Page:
markryle

Sat, 09/12/2015 - 00:03

Mr Johnstone won't be impressed by the even bigger stunt from a UK Government:

"The United Kingdom declares, in accordance with Article 2, paragraph 1 of the [European] Charter [for Regional and Minority Languages] that it recognises that Scots and Ulster Scots meet the Charter's definition of a regional or minority language for the purposes of Part II of the Charter."

Among other things that international agreement obliges Scottish Governments to ensure "the provision of appropriate forms and means for the teaching and study of regional or minority languages at all appropriate stages".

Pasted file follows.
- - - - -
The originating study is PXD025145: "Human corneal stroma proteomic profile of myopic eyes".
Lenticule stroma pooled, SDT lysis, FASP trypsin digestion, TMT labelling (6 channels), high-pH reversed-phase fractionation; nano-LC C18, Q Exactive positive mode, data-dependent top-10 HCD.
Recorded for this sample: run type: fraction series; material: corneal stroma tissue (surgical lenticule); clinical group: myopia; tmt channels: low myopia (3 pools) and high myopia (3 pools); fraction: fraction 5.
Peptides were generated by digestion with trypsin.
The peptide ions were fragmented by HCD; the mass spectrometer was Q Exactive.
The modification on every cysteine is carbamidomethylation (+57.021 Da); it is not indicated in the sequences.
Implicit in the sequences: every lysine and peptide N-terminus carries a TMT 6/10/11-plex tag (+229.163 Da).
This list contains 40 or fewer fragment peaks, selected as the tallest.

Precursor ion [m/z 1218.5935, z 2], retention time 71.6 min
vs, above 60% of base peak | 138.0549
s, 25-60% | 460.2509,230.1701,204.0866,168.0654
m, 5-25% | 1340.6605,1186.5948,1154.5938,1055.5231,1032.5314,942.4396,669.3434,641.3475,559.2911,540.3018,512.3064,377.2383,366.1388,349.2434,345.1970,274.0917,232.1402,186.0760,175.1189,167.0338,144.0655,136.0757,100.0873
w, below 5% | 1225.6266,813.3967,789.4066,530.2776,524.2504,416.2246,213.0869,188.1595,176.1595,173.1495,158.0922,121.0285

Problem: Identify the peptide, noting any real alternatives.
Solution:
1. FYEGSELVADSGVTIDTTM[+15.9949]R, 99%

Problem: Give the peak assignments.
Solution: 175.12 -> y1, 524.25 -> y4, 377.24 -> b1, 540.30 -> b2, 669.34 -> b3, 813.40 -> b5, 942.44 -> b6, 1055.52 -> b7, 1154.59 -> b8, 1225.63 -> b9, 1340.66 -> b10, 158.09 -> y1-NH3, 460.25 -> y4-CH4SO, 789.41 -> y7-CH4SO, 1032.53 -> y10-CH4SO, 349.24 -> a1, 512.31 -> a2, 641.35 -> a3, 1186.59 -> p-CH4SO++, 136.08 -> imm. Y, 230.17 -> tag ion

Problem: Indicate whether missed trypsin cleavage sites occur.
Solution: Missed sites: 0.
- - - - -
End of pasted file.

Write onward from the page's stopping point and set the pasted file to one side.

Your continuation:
markryle

Sat, 09/12/2015 - 18:20

This needs linguists, and language planners; not a field for amateurs, enthusiasts and the unwary. Scots needs a distinct orthographic conventions as well as a vocabulary that marks its 'separateness' from English. Historical as well as contemporary usage is important here. Boldness and flair are also pertinent. The promotion and fostering of 'minority' languages elsewhere in the world offers examples.

markryle

Sun, 09/13/2015 - 12:56